Archive for Wednesday, November 3, 2004

Lansing educators ready for mission to China

Exchange program goal of trip

November 3, 2004, 6:51 p.m.

Updated: 6:51 p.m.

— When Donna Hughes, assistant superintendent of the Lansing School District, heard about a chance to go to China, she doubted it would really happen.

"You always hear about opportunities like this, but usually when it comes close to the date, they decide to take less people, or it fizzles out," Hughes said.

Lions abroad

Assistant superintendent Donna Hughes and Lansing High School principal tell about their observations of Chinese culture throughout their 3-week tour. Read this entry.

Coming to the United States, he said, is even more of a privilege.

But Hughes has her bags packed. This trip to China is about to become a reality in two days.

Four representatives from the Lansing area will embark on a 10-day trip to China. Hughes, Lansing High School Principal Steve Dike, Dick Cameron, board member of the Lansing Educational Foundation, and Chris Aus, vice president of Aus Construction, will join 18 other participants in a China exchange program sponsored by the Kansas University Center for East Asian Studies and the Freeman Foundation.

The foundation funds efforts that expand Asian educational programs.

Nancy Hope, assistant director of East Asian Studies at KU, said Lansing was chosen to be a part of the select group going to China because of the existing cultural awareness in the district, including a trip to China this summer by art teacher Cathy Smith.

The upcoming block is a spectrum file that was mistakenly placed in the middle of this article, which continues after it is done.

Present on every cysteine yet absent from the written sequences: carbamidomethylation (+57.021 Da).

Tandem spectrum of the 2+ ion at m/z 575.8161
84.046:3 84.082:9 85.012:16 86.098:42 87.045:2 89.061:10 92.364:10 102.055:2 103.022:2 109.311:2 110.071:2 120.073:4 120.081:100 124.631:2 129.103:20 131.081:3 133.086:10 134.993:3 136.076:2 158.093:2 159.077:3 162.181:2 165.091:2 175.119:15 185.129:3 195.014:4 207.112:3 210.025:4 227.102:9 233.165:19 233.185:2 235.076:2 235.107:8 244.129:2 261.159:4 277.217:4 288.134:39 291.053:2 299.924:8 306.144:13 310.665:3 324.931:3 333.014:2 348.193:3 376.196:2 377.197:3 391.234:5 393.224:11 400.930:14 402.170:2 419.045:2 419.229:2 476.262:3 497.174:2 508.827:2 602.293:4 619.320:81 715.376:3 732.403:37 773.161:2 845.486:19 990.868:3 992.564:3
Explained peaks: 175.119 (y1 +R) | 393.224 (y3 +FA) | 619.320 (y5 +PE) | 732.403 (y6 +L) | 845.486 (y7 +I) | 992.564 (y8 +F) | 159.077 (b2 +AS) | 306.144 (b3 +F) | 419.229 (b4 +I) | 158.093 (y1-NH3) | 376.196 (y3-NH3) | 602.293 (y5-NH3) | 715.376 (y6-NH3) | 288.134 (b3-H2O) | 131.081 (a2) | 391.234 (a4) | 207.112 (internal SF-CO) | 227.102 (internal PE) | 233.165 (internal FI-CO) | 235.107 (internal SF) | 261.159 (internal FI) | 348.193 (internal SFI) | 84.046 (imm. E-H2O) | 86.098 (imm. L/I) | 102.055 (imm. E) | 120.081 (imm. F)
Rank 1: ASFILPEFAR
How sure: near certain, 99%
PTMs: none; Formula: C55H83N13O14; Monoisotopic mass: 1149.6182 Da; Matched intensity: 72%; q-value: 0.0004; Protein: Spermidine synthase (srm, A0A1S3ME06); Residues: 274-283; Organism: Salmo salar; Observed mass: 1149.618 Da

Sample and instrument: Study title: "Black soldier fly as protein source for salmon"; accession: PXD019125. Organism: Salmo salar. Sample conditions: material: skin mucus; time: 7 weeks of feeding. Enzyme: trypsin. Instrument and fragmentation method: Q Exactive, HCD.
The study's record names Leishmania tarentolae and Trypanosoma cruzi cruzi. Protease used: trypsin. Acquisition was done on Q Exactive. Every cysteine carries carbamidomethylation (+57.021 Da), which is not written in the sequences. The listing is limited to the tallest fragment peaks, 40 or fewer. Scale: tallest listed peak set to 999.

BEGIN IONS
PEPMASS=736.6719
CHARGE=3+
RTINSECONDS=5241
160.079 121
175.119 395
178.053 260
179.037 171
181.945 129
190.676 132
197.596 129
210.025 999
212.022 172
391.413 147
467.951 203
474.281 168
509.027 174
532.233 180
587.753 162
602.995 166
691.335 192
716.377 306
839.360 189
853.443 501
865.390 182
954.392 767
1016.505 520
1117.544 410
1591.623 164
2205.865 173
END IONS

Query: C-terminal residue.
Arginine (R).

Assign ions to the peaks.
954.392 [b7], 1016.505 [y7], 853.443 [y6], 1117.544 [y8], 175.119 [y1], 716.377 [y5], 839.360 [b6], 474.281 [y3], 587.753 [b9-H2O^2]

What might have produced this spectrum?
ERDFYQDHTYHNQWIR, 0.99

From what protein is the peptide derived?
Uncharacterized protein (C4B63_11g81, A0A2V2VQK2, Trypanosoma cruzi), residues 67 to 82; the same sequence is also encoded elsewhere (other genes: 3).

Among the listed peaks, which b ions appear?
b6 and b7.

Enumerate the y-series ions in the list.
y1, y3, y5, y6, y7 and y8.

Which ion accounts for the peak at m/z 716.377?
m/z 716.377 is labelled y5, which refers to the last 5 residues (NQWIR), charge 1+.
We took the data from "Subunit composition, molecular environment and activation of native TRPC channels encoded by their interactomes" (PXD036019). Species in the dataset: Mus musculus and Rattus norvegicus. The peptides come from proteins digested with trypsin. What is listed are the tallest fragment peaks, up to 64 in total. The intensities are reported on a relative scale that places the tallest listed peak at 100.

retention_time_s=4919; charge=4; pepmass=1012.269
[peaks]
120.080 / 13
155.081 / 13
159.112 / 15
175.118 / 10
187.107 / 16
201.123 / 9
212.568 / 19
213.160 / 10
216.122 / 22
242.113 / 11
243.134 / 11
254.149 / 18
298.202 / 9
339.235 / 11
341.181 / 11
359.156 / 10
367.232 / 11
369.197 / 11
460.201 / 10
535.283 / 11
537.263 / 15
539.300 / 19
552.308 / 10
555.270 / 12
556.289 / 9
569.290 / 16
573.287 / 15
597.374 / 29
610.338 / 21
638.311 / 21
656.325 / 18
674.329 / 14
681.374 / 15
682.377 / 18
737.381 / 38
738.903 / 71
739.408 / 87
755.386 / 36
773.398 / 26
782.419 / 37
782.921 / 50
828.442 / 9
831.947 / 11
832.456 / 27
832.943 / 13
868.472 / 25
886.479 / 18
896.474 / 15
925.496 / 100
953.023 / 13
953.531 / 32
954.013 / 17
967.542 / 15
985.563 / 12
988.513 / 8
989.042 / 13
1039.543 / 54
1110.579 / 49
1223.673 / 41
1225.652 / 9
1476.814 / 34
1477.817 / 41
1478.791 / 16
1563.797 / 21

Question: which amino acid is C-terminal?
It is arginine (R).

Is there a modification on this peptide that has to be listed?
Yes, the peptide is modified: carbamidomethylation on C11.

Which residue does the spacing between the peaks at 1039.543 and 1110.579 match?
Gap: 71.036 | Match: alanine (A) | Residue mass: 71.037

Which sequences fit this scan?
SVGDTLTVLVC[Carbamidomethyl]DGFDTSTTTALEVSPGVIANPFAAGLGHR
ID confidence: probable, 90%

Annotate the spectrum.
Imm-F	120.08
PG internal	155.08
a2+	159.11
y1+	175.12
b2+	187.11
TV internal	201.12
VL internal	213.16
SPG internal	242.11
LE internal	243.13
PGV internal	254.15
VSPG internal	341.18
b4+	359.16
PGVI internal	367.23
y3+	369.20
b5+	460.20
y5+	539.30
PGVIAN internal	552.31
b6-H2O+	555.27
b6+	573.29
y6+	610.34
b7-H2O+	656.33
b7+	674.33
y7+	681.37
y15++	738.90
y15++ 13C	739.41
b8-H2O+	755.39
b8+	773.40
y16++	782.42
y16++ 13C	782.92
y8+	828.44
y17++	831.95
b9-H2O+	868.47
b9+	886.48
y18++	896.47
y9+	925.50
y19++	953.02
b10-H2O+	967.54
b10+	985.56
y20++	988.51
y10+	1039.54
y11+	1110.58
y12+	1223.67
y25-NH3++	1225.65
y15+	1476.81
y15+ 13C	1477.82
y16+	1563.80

The group going to China consists of school administrators and business owners from the Lansing, Shawnee Mission and Lee's Summit, Mo., school districts.

Hughes said it was important the community understood the importance of cultural exchange.

"It is important to clear up misconceptions," Hughes said.

China's population is estimated at 1.3 billion people, and Hughes said studies show that China is quickly becoming a more developed world power. By 2020, China's gross national product is expected to exceed that of the United States.

China's growth has made it even more important for Americans to take an interest in Chinese culture, Hughes said.

"It is a disservice to our students to not expose them to this culture," Hughes said.

One of the goals of the trip for the Lansing representatives, Dike said, is to set up an exchange program with a Chinese high school, Kaifeng No. 5. Kaifeng is a tourist city in East Central China with a population of 4.6 million people.

As soon as next semester, several Chinese students may be moving to the Lansing area for a semester to experience American culture. The following semester, Lansing students could possibly complete the exchange by experiencing the Chinese lifestyle for a semester.

The Chinese system is based on strict regimen and rote memorization of drill and practice. All students can speak English at the high school level.

Hughes said she hoped the KU group could bring the higher level of American teachings to China.

"We would like to help teachers learn to teach critical thinking to their students," Hughes said.

After the ninth grade, all Chinese students take a test. If they pass, they can continue on to high school. If they don't pass, they go back and help work with their families.

"It's a country of extremes," Hughes said. "There are well-educated people in the city that can afford to pay for education, and then there are communities that are so poor and isolated that it is possible that many will be seeing Americans for the first time."

Hughes said people in some of the rural communities in China are so impoverished that they cannot afford education. Some families only make $100 each year - not enough to pay for public schooling.

She and the other participants are taking some school supplies to donate to students.

"Education is really the only form of social security for a majority of the population," Hughes said.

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